“I don’t need no tv, I don’t need no news, all I need is a bumping beat to bump away my blues.”
When I think of ‘Dance Fest’, as Canberra’s Youth Dance Festival is more affectionately known, the lyrics of Basement Jaax’s 2001 classic, Do Your Thing is the first thing that comes to mind before becoming lodged in my brain.
As a young person, I grew up dancing with QL2, Canberra’s youth dance ensemble. For many years we performed in ‘Live Ad’, another affectionate abbreviation for a live advertisement that opened the festival each year. Live Ads were health promotions run in collaboration with the ACT Government and were short pieces of dance exploring particular themes or issues.
Your body, your beat. Tap into water every day. Smokefree.
These are a few that I remember being part of, one of which featured that song from Basement Jaax.
My experience of Dance Fest however is fairly atypical; most people, over 45,000 to be more exact, have participated in the annual festival as part of a school group. As a student-led initiative facilitated by Ausdance ACT in conjunction with professional dancers acting as mentors, Dance Fest has provided a platform for secondary students to explore issues and ideas through dance since 1985.
After having to cancel in 2020 (a casualty of COVID-19) and then pivot to online in 2021, Dance Fest is returning to a live, in-person event this year at the Canberra Theatre Centre. This year’s theme of ‘Transience and Permanence’ encourages the students to creatively reflect on the tumultuous and unpredictable world around us.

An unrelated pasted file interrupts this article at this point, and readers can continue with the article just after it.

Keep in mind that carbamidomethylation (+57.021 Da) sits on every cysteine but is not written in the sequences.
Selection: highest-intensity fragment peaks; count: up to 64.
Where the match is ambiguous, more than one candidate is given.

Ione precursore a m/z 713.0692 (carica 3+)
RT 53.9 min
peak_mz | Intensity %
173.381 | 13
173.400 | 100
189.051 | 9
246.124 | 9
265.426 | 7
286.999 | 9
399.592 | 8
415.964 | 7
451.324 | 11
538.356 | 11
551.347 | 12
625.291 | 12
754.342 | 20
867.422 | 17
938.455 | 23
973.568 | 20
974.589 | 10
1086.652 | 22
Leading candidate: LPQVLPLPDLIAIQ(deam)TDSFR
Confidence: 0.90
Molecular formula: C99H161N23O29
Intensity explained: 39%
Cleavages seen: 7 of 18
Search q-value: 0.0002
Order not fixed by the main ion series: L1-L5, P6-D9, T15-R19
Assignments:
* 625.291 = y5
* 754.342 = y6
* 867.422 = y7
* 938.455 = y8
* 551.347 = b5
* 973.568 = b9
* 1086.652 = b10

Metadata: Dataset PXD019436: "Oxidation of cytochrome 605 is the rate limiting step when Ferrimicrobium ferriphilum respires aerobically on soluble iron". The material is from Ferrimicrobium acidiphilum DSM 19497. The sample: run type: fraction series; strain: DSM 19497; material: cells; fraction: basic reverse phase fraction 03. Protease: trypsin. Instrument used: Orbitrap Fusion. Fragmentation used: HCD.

“I am always impressed with how the theme is interpreted,” Ausdance ACT director Dr Cathy Adamek told me. “We try to keep it broad so there is room for students to interpret it in their own way.”
While working on this article I asked people to share their memories of Dance Fest. Some couldn’t remember exactly what movements they had performed, or what theme their piece of choreography had explored while others had more precise memories, especially if taking part in Dance Fest coincided with their first time performing on a stage.
What was common to each remembrance was a sense of fun and friendship.
“I have been hearing stories too,” Dr Adamek agreed. “Even from the people who work on it now, people who were inspired to take a path into theatre, not just as performers, but in technical professions as well.
“The other story that is coming through to me is one of innovation. While we curate the program and set a theme, it really is an open platform conceptually and is whatever the young people bring to the table.”
And that is the real strength of the initiative – students are free to determine their own approach to dance making. No style is off limits and participants don’t need a background in dance to take part. Everyone is welcome.
For some, performing in Dance Fest may mark the first time they step on a theatre stage, for others it may be a comfortable jump along a pathway to a career in the arts. For the majority however, taking part in the festival will be remembered as a joyous and valuable experience and as time spent being creative with friends.